Looking back to 2007, the Wolfpack surprised a lot of people last season by winning four games in a row in a stretch from mid-October to mid-November.
But just when it appeared O'Brien had the Pack in position for a bowl game at 5-5 and 3-3 in the ACC, the wheels came off.
The Pack closed its first year under the former Boston College head coach by losing its last two games by a combined 57 points to Wake Forest (38-18) and Maryland (37-0).
Still, entering spring practice, there is reason for optimism.
"I don't think there's any question we're better than we were last year," O'Brien said after his team's first practice. "You have to be able to react and react fast. Hopefully this spring we'll be able to take that next step - take the thought process out of it and just play football ... faster and much more physically than we did a year ago."
The biggest question mark, as it has been seemingly every year since the departure of Phillip Rivers, is at quarterback.
Last year's starter, Daniel Evans, is hurt with a shoulder injury and will miss all of spring ball. That leaves a trio of signal callers on-campus to compete for the starting spot: Harrison Beck, redshirt freshman Russell Wilson and sophomore Justin Burke.
Watching from the sidelines is Mike Glennon, younger brother of Virginia Tech quarterback Sean Glennon and the nation's No. 5 quarterback for the class of 2008 according to Scout.com.
At the end of preseason camp later this year, don't be surprised if Glennon emerges as the starter.
The 6-6, 195 pound freshman has a cannon for an arm, a tall presence in the pocket and more natural ability than any quarterback seen in red and white in years.
Whoever claims the starting spot at quarterback will have the luxury of handing off to one of the most talented backfields in the ACC thanks to a trio of backs in Jamelle Eugene, Andre Brown and Toney Baker (Baker is out for spring with a knee injury however).
Three of the top five receivers from 2007 are gone, but Donald Bowens should be a reliable downfield threat. Also, potential All-ACC candidate TE Anthony Hill is out for spring ball with a knee injury.
On the offensive line, three seniors will pave the way for what promises to be a solid running game, with center Meares Green leading the way.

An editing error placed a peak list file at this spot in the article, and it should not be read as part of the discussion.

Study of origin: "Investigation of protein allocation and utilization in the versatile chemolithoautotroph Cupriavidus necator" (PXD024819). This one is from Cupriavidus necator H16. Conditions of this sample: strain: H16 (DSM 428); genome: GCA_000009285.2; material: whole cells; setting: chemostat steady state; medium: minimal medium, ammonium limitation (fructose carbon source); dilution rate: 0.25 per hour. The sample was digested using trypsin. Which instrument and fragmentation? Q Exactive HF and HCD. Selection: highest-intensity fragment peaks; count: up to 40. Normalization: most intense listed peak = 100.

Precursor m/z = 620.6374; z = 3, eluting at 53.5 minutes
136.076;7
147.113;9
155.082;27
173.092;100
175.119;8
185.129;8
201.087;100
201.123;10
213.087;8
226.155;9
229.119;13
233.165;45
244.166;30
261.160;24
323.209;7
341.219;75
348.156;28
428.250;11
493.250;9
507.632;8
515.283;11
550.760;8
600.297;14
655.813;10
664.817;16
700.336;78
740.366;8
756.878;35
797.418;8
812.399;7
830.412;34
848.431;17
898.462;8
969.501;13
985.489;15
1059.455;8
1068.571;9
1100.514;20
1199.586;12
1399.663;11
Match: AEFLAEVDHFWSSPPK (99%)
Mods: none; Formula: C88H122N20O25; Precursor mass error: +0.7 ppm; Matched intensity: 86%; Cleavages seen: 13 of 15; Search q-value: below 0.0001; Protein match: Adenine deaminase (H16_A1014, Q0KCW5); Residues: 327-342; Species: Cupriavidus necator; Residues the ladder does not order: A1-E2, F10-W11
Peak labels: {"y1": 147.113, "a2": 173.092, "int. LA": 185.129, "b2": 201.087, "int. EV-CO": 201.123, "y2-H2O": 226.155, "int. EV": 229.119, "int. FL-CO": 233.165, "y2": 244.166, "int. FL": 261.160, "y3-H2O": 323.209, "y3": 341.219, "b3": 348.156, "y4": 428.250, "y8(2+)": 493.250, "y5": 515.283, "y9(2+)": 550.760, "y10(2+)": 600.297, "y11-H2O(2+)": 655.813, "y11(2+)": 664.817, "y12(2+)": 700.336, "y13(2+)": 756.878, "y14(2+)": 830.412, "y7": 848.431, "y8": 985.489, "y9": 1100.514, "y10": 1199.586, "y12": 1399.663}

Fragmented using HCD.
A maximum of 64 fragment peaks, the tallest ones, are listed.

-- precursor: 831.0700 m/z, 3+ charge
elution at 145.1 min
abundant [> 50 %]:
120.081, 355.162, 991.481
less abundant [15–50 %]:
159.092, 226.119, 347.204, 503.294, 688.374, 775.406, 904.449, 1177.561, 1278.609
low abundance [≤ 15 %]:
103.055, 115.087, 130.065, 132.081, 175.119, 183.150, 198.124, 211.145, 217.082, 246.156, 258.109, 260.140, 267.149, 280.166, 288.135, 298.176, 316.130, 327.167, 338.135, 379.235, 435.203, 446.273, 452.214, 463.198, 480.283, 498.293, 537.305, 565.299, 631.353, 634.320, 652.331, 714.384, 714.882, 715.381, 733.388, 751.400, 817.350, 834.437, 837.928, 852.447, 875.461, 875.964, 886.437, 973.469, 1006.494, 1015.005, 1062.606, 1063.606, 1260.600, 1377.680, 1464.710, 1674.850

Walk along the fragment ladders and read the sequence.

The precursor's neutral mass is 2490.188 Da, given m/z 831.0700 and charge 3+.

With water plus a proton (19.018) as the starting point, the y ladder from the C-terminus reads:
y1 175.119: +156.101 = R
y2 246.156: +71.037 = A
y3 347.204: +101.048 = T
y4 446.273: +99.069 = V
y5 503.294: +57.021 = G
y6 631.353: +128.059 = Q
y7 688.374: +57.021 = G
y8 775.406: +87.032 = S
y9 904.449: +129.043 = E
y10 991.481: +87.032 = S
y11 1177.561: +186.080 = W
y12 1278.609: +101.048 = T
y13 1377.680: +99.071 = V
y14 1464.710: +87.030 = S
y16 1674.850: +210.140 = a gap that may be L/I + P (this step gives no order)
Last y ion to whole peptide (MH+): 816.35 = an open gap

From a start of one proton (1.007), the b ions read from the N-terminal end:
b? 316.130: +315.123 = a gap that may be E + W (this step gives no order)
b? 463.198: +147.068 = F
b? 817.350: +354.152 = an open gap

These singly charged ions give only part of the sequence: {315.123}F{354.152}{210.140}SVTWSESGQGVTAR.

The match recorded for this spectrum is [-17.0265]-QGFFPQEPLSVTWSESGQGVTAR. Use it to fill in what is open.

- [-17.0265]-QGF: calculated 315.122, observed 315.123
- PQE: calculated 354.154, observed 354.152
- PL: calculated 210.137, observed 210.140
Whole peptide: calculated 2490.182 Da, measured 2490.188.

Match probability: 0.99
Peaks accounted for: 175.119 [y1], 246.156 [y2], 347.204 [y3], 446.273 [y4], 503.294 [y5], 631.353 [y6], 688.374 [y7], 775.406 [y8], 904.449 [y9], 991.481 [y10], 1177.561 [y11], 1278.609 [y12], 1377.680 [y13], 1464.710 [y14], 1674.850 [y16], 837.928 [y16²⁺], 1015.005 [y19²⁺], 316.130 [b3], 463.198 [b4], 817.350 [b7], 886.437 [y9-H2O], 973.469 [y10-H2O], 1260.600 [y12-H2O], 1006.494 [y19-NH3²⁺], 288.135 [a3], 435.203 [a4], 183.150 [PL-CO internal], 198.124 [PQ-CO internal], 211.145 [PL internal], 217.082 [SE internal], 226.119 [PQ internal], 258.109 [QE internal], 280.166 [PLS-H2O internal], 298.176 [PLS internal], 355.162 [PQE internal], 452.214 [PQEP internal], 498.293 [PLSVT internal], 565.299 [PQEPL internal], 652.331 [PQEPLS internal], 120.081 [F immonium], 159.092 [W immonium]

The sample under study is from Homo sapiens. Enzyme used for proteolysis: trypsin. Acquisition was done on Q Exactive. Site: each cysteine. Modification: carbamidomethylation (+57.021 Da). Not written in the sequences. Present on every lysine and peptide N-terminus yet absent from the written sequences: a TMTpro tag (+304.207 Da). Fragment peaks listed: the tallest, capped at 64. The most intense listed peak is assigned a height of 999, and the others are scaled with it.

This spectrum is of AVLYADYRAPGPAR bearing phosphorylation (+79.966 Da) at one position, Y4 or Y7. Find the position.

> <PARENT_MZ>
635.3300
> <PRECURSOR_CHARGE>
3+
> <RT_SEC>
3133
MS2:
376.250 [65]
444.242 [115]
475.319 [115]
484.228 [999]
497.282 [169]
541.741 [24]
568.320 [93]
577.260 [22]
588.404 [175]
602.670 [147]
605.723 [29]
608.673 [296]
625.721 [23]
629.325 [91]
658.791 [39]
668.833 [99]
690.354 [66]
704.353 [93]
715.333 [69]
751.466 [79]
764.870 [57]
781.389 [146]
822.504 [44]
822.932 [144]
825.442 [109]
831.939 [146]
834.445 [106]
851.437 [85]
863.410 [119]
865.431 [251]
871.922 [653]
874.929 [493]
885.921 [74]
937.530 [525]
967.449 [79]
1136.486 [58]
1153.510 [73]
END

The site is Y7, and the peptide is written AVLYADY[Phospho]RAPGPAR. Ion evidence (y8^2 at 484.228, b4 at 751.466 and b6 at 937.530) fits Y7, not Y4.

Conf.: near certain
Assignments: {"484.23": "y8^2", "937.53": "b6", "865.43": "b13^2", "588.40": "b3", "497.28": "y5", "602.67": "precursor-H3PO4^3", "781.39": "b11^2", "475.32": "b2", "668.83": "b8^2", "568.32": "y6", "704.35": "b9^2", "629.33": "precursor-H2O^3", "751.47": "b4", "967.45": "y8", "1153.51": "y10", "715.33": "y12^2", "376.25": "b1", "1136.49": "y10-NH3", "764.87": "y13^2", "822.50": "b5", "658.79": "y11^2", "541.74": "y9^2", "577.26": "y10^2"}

Defensively, keep an eye on tackle Alan-Michael Cash up front. In 11 games last year, the 6-foot-1, 286-pounder recorded 48 tackles, eight tackles for a loss and 3.5 sacks.
He'll need to continue to improve to make up for the loss of fellow lineman DeMario Pressley, a potential first-day pick in the upcoming NFL Draft.
The Wolfpack must replace four linebackers from last year's squad, but three players return with experience, including Nate Irving, Ray Michel and Thomas Barnes.
"Irving and Michel played a lot last year," O'Brien said. "Barnes got some time, but he will be in the same boat with the redshirt freshmen and Maddox in that this is their first opportunity to learn techniques and how we want them to be executed. We know that these young guys have talent, but they have to prove to us that they can play on this level. If they can, it will really help us out."
The secondary returns two seniors in safety J.C. Neal and cornerback Jeremy Gray, not to mention redshirt sophomore DeAndre Morgan.
2008 OUTLOOK: Like a handful of teams in ACC, N.C. State has enough returning talent to be dangerous, but enough inexperience to raise red flags on both sides of the ball. Not surprisingly, the Pack's success will likely be dictated by the play of its quarterback. If Glennon or Russell can emerge as the starter without throwing a ton of interceptions, seven wins could be within reach. The problem is the schedule is deceivingly tough with road games at Clemson and South Carolina, not to mention home dates with South Florida, Florida State, Miami, Wake Forest and East Carolina. Still, O'Brien has done a good job in taking Chuck Amato's players and molding them into his disciplined, hard-nosed system and that should translate into at least one more win in 2008, possibly two.
ACC Spring Update: N.C. State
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